Indiana, PA - Indiana County

EVERYDAY CHEAPSKATE

by on August 21, 2014 10:49 AM

DEAR MARY: My wife and I made a terrible mistake and bought a house that I don’t think we can afford. We dumped all of our money from the sale of our last home into it and now we have run out of money. It is not even close to being done. My wife is a stay-at-home mother of three and I work full time. I bring home about $5,500 per month with a house payment of $2,230. We have a $442 car payment and credit card minimum payments of about $250. My wife has student loans of around $26,000 with payments of $293 per month.

We have moved my oldest son to six different homes in eight years, but he has remained in the same school. My wife says we cannot sell this house under any circumstance because of fear of damaging him. Also, she is embarrassed and does not want anyone to know that we got in over our heads. She has always dreamed of having a big beautiful home, and I want to give this to her because she deserves it. I need help. I have never been so scared. On one hand I feel this is unsustainable, and on the other I am scared of losing my family if I tell them we can’t afford to live here.

DEAR JEFF: You are right. Devoting 60 percent of your net income to debt is unsustainable. Your ship is about to capsize. You have a choice to go down with this sinking ship along with all of your passengers or move quickly to get everyone into a lifeboat and safely to shore.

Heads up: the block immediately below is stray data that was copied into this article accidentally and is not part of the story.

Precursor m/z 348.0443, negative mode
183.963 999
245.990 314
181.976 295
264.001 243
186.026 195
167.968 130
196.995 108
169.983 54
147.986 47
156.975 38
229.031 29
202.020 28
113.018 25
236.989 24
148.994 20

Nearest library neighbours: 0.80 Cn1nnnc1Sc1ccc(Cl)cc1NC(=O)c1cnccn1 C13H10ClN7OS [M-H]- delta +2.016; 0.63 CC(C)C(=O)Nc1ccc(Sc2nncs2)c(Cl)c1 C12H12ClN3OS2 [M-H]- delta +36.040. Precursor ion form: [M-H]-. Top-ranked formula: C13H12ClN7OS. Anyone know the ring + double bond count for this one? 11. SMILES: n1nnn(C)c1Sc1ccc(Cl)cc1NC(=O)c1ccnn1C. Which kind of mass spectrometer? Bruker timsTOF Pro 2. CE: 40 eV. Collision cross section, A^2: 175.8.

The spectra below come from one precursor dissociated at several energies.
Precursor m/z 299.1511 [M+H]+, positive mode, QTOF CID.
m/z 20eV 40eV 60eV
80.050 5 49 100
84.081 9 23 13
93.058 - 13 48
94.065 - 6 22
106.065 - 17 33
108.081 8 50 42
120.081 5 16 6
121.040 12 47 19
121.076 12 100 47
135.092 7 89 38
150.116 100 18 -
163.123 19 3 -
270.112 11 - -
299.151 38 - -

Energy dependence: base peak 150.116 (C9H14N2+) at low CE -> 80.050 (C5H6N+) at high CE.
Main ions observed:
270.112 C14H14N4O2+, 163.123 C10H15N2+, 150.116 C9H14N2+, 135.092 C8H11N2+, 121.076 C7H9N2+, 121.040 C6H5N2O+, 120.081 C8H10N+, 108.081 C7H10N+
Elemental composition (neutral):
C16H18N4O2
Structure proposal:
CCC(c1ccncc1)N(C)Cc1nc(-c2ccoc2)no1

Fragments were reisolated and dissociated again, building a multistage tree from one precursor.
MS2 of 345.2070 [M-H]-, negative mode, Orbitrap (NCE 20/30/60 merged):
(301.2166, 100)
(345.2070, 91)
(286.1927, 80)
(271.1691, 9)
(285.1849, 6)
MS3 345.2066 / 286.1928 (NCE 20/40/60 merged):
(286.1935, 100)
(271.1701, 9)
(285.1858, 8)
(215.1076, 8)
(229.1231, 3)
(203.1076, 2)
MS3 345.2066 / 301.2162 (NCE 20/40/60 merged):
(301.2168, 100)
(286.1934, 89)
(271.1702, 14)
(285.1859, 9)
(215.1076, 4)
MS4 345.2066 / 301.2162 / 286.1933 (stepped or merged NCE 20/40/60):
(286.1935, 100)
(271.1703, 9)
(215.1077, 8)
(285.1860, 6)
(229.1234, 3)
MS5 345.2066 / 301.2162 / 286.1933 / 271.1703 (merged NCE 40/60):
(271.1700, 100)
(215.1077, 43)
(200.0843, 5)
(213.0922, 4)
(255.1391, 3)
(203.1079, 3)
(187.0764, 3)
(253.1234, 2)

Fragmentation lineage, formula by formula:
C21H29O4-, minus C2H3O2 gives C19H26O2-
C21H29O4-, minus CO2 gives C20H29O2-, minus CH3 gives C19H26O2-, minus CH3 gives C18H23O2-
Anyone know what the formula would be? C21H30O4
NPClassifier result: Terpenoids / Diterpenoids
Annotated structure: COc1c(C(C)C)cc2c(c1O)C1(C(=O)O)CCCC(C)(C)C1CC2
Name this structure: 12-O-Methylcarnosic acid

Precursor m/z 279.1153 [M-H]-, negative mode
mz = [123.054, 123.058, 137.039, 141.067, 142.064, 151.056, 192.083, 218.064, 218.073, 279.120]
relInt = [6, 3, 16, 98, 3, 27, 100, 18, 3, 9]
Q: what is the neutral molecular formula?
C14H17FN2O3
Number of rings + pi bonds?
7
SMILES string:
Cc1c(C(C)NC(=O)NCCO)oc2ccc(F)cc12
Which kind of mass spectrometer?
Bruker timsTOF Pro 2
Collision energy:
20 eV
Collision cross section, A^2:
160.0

Find someone to take care of the kids for a few hours and get your wife out of the house. Go to a quiet place where you can talk uninterrupted. Put your emotions aside and lay it all out. You cannot afford this house. You must sell it. Each day you delay brings you one day closer to foreclosure and bankruptcy.

Your wife is not your little princess; you are not her sugar daddy. She is your financial partner. Together, you made one colossal mistake. You went absolutely house crazy. You let someone else (Realtor? lender?) sell you on how much house you could afford.

Jeff, you cannot continue to live in fear — fear of your wife being embarrassed, fear of not giving her the home she’s always dreamed of, fear that you’ll ruin an 8-year-old forever if he has to move again, fear that if you tell the truth you will lose your family. Put your emotions aside and face facts. Trust your wisdom, step up and take a leadership role in this family. Eventually they will respect you for it.

DEAR MARY: I have two credit card debts: $15,989 at 9.24 percent and $12,619 at 9.00 percent. I received a check from an inheritance for $12,370. Should I pay some on both accounts or lump the whole amount on one? I currently am able to pay $400 a month towards each balance. We have $650,000 in retirement accounts and both of us contribute 15 percent to our 401(k) plans. Thanks! — Sandy

DEAR SANDY: Pay off that smaller balance. Come up with the additional $300 or so from somewhere and get it paid in full. Start making $800 monthly payments to the remaining balance. You’ll be debt-free in about 20 months. Put those cards away and do not add another nickel in new purchases. Happy for this windfall, sorry it has to go to pay debt.



Mary invites questions at mary@everydaycheapskate.com, or c/o Everyday Cheapskate, P.O. Box 2099, Cypress, CA 90630. This column will answer questions of general interest, but letters cannot be answered individually. Mary Hunt is the founder of www.DebtProofLiving.com, a personal finance member website and the author of “The Smart Woman’s Guide to Planning for Retirement,” released in 2013. To find out more about Mary and read her past columns, please visit the Creators Syndicate Web page at www.creators.com.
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